Apple Wins Patent for NFC Antenna in Computer Display
While doubts continue to grow that the next iPhone will support NFC, Apple has been granted a patent for incorporating an NFC antenna into the display of its iMac desktop computers and potentially other devices.
The patent, granted by the U.S. Patent and Trademark Office and reported by Patently Apple Tuesday, appears to have security as its main application.
The iMac desktop computer monitor illustrated in the patent could read information–such as an employee credential–stored on a portable NFC-enabled or contactless device, which could be an iPhone, iPod or even key fob or smart card. The iMac would likely be acting in peer-to-peer or card emulation mode to read the data from the portable security token.
According to Patently Apple, the iMac could be set up in a restricted area of a building or a reception desk, even a merchant outlet. It would not control door access, but perhaps could provide a secondary level of authentication for employees or visitors.
For example, if the iMac is at a reception desk, a receptionist could “visually monitor visitors to an organization as they bring the portable device” into communication with the computer, the patent from Apple reportedly states.
But the patent is not limited to the iMac and could include other devices, including MacBook laptops, along with routers, kiosks, POS terminals, medical equipment, media players, and other handheld devices, Patently Apple reports. But it does not specifically refer to incorporating NFC in iPhones.
Einar Rosenberg, CTO of U.S.-based NFC application provider Narian Technologies, who watches Apple’s numerous NFC patent requests closely, said he believes this patent fits into Apple’s larger plans for NFC.
“Everybody has been focused on the iPhone for NFC, but people forget that NFC is going to be in a variety of devices,” he said.
Apple through its patent requests has expressed an interest in using NFC for pairing and sharing of content and settings among its various devices. Most of the requests have focused on the iPhone as a sort of hub for this sharing network.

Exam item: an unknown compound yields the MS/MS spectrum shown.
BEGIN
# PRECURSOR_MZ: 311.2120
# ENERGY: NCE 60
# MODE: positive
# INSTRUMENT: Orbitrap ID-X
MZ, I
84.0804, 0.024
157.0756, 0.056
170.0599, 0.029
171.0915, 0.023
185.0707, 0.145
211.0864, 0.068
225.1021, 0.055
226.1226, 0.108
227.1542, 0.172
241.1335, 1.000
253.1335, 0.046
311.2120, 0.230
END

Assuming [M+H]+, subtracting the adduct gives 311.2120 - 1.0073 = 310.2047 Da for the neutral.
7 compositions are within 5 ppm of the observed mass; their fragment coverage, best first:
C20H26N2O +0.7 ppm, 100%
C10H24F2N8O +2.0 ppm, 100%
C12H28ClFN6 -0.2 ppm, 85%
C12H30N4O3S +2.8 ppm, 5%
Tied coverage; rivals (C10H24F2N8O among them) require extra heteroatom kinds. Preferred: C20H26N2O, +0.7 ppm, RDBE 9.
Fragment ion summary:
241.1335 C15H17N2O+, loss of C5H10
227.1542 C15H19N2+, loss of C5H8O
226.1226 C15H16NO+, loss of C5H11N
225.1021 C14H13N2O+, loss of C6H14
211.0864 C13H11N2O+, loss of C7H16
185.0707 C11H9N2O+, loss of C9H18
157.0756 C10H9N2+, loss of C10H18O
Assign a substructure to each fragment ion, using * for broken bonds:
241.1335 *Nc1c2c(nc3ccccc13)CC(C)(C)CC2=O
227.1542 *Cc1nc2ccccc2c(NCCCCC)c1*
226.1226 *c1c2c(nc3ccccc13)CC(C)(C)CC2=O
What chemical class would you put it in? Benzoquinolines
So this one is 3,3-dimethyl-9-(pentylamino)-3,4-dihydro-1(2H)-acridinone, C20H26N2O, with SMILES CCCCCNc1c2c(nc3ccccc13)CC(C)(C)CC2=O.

But Rosenberg notes that security is an important part of sharing content, and Apple might have plans to one day use NFC to help secure its forthcoming iCloud service, which would store the music, photos, apps, calendars, documents and other content of a given user on Apple’s servers and would then push them wirelessly to all of the devices of the user.
“One of the biggest issues with iCloud is security,” he said. “You are using a username and password to access iCloud. Using something like NFC makes iCloud much more secure.”
For its patent integrating an NFC antenna into a Mac computer display or other devices, it remains unclear what type of security Apple has in mind for NFC.
Also, while this patent was actually granted, Apple has filed many more patent requests with the Patent and Trademark Office the past few years, most involving the iPhone. But the company has yet to incorporate NFC into a single device.
Most experts doubt Apple will support NFC in the iPhone 5 or whatever it calls its next-generation smartphone, due out later this year.
The experts, including analysts who have talked to NFC chip makers, believe Apple will wait until the following iPhone generation, expected in 2012, to adopt NFC.
Among the theories explaining why Apple would pass on the technology this year is that the company does not believe the NFC infrastructure and the technology itself is mature enough to yield the polished user experience that it seeks to offer customers.